What has at least 200 legs and 33 open mouths? The turnout for a discussion on deer in Oak Bay.
More than 100 people, 33 of whom spoke, attended Oak Bay’s special committee of the whole meeting June 12 regarding the Capital Regional District’s Regional Deer Management Strategy.
The meeting was in response to the CRD’s request, last spring, that council provide a response to 10 suggestions made around possible implementation of the strategy. Those requests were brought to a heated discussion at the meeting, which provided an opportunity for further public input.
“There are, of course, many different views on the issue, but everyone is supportive of this [consultation] process,” Oak Bay Mayor Nils Jensen said. “I do think we are in a position now to make some decisions.”
Following the input, council is expected to make its decision tonight (June 24) on a number of the requests.
Strategies the CRD has looked at include pursuing fencing subsidies, improving public education around deer and the use of repellent, devising aggressive-deer protocols, changing public hunting regulations, enhancing the First Nations harvest, pursuing a catch-and-euthanize approach, refining road signage and speed limits, tracking deer-related complaints and formalizing participation in a Regional Deer Management Strategy oversight committee.
One speaker, Susan Vickery of EARS Sanctuary in Coombs, advocated for and shared her efforts in testing out an immuno-contraceptive on her own herd of 40 rescued deer. Vickery offered sanctuary for some of the University of Victoria rabbits during its campus-wide cull in 2011.
In three weeks, Vickery was able to raise $80,000 in support funds for the rabbits and offered her services to now help find sponsors for the non-lethal contraceptive shots.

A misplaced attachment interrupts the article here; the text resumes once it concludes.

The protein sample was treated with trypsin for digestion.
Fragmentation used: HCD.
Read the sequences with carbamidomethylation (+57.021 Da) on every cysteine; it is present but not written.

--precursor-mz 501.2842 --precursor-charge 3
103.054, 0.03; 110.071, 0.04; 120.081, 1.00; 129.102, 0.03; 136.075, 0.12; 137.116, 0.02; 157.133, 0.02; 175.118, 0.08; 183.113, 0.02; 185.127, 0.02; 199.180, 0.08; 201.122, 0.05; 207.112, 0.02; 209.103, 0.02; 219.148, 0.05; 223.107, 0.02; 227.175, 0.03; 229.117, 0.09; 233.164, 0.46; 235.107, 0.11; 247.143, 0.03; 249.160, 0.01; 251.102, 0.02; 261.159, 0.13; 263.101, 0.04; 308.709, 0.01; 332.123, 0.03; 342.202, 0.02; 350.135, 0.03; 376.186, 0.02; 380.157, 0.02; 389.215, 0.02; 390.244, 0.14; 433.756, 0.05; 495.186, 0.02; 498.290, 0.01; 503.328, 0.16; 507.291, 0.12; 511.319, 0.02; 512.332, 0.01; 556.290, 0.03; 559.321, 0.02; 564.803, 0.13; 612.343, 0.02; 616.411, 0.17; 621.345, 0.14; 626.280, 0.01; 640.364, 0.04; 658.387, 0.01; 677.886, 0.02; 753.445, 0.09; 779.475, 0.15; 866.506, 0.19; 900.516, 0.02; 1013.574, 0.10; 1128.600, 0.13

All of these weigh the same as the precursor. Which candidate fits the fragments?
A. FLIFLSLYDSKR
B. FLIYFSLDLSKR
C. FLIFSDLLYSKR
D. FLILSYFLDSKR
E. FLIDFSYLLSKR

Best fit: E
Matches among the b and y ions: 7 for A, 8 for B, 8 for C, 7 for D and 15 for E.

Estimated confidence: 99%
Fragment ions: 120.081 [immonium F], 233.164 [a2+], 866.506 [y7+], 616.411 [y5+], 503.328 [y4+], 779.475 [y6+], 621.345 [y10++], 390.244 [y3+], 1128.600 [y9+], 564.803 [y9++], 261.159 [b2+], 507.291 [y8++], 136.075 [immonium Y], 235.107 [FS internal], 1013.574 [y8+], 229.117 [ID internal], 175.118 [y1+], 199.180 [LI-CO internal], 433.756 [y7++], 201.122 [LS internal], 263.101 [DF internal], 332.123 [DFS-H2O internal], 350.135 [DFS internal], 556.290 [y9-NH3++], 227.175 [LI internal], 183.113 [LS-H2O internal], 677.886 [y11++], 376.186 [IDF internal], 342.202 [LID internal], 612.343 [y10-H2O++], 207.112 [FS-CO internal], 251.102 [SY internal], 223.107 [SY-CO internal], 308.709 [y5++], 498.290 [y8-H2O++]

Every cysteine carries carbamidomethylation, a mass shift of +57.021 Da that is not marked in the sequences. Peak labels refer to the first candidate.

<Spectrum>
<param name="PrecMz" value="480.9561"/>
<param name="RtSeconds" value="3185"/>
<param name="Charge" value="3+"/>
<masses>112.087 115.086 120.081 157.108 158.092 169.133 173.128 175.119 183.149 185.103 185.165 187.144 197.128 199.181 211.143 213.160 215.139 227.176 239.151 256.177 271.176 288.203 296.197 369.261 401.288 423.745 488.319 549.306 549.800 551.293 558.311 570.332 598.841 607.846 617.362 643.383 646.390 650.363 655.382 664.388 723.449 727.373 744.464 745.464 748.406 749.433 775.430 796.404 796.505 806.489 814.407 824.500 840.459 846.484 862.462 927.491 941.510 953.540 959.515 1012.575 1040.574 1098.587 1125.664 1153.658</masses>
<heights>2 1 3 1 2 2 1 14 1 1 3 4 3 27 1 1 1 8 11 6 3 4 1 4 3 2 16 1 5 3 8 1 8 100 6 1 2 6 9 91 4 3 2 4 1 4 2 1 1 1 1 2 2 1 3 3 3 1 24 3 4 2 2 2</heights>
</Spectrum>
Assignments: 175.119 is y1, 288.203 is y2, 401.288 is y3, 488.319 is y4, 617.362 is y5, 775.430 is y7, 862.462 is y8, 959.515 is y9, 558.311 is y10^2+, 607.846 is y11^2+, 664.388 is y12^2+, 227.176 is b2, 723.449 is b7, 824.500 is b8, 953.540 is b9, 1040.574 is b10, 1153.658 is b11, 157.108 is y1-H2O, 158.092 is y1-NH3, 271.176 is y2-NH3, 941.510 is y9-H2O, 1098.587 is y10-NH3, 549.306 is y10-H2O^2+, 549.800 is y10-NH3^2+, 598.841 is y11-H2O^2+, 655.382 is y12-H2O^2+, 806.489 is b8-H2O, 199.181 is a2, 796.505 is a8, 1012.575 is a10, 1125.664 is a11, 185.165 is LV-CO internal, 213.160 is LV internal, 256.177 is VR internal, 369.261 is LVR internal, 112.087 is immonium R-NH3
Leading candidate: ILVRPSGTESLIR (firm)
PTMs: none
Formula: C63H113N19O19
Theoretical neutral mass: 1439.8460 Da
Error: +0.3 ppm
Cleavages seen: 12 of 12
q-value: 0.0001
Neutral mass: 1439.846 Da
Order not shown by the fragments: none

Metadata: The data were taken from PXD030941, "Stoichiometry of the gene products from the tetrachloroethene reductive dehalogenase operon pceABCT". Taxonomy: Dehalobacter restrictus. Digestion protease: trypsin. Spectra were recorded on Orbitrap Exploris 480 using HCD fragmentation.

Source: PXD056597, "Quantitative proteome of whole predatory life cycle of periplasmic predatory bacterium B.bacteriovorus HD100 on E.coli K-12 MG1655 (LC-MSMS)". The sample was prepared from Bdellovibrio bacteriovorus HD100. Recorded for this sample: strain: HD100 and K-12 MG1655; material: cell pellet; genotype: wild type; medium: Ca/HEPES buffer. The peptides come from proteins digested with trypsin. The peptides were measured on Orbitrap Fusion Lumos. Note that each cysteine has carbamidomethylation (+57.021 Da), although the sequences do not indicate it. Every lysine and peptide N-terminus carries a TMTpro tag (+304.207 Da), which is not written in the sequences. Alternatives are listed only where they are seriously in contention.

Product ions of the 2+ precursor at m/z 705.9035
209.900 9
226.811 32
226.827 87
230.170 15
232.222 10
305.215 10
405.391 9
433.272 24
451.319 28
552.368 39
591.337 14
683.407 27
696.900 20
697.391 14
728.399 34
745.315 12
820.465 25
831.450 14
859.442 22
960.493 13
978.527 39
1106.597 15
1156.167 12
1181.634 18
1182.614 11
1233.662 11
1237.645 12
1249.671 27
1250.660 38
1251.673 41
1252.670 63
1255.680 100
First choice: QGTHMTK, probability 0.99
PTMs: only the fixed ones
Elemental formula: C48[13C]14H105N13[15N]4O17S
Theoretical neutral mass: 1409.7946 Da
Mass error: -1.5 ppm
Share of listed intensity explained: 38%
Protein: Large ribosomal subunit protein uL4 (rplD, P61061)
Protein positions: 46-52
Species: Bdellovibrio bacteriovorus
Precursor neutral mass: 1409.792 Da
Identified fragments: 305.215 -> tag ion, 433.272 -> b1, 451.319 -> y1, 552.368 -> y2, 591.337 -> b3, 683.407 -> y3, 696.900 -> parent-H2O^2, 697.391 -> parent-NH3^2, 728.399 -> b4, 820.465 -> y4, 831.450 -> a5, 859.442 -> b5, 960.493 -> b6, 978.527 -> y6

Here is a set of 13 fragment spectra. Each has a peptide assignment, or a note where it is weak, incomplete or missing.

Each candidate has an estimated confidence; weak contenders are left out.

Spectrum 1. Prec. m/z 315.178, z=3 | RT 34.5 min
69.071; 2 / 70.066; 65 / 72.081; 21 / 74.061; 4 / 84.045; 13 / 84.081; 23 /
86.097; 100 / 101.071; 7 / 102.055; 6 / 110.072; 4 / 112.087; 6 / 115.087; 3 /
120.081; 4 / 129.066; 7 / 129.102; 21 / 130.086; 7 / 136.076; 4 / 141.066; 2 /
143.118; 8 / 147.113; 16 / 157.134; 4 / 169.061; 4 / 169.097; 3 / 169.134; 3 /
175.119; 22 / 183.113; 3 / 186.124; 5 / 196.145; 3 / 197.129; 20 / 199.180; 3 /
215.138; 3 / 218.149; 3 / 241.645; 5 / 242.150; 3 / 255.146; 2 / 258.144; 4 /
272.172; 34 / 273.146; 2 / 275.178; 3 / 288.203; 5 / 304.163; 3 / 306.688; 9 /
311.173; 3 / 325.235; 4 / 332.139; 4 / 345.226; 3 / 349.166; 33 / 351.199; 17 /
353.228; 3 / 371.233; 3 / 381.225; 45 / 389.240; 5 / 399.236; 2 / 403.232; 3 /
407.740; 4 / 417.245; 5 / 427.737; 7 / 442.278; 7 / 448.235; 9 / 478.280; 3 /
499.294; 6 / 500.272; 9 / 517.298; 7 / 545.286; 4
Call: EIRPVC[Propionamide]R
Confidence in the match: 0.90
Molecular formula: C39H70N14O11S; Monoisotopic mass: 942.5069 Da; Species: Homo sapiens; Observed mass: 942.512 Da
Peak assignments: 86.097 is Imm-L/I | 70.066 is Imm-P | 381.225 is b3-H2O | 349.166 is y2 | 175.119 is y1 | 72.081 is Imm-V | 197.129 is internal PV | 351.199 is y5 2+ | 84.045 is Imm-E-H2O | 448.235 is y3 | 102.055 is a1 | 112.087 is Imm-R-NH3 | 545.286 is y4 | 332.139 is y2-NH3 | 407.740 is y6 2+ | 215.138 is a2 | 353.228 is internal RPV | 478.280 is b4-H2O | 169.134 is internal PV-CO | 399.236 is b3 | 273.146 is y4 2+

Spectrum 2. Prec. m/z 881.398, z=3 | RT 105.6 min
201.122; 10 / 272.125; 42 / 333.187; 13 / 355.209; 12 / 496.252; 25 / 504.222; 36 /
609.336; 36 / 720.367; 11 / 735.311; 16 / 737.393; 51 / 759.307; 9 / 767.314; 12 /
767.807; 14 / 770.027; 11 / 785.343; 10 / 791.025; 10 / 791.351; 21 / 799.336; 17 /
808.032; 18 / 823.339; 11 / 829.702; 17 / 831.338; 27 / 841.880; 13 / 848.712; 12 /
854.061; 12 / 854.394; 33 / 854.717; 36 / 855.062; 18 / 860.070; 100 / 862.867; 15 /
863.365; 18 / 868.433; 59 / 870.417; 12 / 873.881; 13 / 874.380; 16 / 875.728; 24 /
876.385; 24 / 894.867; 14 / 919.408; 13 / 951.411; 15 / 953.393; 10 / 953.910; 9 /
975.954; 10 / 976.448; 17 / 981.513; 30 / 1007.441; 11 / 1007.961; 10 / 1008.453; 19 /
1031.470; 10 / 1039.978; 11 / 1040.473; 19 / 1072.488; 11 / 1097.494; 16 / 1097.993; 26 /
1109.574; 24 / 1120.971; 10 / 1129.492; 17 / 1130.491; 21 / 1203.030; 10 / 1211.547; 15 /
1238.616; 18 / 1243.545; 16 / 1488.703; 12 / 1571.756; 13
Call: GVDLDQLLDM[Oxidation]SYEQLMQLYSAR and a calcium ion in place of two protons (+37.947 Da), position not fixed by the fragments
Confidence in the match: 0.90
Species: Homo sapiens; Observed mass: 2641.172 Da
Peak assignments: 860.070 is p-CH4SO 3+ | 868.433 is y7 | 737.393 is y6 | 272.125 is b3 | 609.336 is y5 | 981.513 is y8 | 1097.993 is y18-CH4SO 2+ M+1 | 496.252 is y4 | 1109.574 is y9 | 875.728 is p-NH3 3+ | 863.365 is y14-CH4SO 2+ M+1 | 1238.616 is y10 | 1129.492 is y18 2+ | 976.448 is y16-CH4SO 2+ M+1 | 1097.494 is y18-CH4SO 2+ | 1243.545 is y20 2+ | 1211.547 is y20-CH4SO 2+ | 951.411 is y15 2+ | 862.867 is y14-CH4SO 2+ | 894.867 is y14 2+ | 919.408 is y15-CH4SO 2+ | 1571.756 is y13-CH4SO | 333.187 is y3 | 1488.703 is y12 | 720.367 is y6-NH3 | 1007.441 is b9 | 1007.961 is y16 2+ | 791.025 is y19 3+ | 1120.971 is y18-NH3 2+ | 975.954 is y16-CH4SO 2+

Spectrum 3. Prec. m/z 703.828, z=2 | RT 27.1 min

“There are a handful of people who would like to see all the deer gone and a handful of people who would like to see them all stay,” she said. “But most of us are looking for that middle ground where we can recognize everyone’s needs – our gardeners, farmers, children and the deer – and find the tools to co-exist.”
Jensen says part of the problem is that the deer have no natural predators in the area, save cars. While the CRD has no official numbers on how many deer currently live in the region, the district has seen an “explosion” of deer complaints in the last decade, and public works crews in Oak Bay have tracked the numbers of carcasses they’ve had to collect through accidents. Three dead deer were taken to Hartland Landfill in 2007, none were found in 2008, 2012 saw 23 removed and crews have removed 11 bodies in 2013 so far.
“Mostly what we’ve heard is a general need for action,” Jensen said. “And what people are saying is that deer are not meant to be urban animals.”